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Trend Micro customers suffer weekend mayhem

IT workers are furious after working extra hours to fix an SP2 slip-up by the security company.

Trend Micro apologized Monday for distributing a faulty software update that caused IT workers around the world to spend the weekend fixing their systems.

The Japan-based antivirus company has promised to compensate customers whose computers running Windows XP Service Pack 2 were disabled by the update. The company said the update was only available for 90 minutes, but IT workers are angry.

"This...update took down virtually all 1,500 of our Windows XP SP2 PCs and required many hours of work to resolve," said one angry person in an e-mail sent to ZDNet UK. "The machines were rendered inoperable once this signature hit and required many of us to work through Friday night. Our entire IT staff had to come in on Saturday to attempt to fix this disaster."

"How in the world could Trend (Micro) release a signature file that disables all Windows XP SP2 machines? Why didn't (they) test this signature before it got released?" the person added.

Another person reported that every one of his company's 250 desktops had to be visited by a technician and repaired after being hit by the problem.

Trend Micro, which denied rumors that the update included a virus, has faced other problems recently.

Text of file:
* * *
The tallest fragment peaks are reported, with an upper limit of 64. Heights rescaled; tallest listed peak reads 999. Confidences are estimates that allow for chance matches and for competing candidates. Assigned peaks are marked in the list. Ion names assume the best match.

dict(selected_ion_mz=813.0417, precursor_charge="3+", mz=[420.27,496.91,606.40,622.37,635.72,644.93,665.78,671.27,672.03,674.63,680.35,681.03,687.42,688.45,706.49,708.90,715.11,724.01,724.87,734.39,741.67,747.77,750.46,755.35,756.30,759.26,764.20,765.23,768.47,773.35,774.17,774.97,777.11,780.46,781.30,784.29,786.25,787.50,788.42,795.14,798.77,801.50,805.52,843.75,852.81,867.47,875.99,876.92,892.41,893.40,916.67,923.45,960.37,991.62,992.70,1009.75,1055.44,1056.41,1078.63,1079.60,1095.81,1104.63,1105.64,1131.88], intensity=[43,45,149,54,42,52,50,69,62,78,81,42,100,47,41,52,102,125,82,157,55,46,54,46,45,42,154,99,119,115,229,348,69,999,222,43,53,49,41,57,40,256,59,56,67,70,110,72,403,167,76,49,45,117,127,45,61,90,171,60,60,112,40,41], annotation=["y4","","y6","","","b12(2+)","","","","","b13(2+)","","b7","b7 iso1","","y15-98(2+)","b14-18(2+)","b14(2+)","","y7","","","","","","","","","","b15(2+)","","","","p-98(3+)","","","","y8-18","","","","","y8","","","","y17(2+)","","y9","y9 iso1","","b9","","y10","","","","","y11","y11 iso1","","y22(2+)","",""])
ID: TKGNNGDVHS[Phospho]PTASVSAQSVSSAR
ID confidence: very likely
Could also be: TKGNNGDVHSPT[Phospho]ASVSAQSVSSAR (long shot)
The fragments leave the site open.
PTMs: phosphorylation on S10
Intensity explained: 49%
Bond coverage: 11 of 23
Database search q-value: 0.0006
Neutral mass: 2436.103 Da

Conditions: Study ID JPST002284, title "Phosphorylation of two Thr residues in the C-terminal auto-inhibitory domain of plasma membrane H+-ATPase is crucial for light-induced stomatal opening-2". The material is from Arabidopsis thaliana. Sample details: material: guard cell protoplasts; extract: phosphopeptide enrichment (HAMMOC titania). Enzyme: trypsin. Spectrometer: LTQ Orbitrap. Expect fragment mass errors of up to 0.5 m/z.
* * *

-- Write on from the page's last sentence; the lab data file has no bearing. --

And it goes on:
The company said that it didn't know what had caused the latest incident but that it had now issued a fix and was working with channel partners to solve the problem.

"We apologize to the people, and we are willing to compensate them for the extra work they had to do (on) their machines," said Raimund Genes, president of Trend Micro for Europe. "It's a pattern file that we made a mistake on. I would say this is an isolated incident, but we have to figure out why it wasn't caught by the quality assurance."

A Trend Micro spokeswoman later said that compensation claims would be assessed "on a case-by-case basis."

Genes said that most of the businesses affected were located in Japan, and that few complaints had been received from customers in the United States and Europe.

Investors of the company have been informed, but Genes said the incident could affect share prices. Analysts said that while the immediate financial impact may be small, the long-term effects could be more serious.

"The total cost related to this matter is not likely be huge, but what investors want to see is whether the company can maintain its brand name as a leading antivirus maker," said Yoshihiko Kosuga, equities deputy general manager at Mizuho Investors Securities. "These kind of incidents do hurt the corporate image and name."

The update affected versions 7.5 and above of Trend Micro's Scan Engine.

Dan Ilett of ZDNet UK reported from London. Reuters contributed to this report.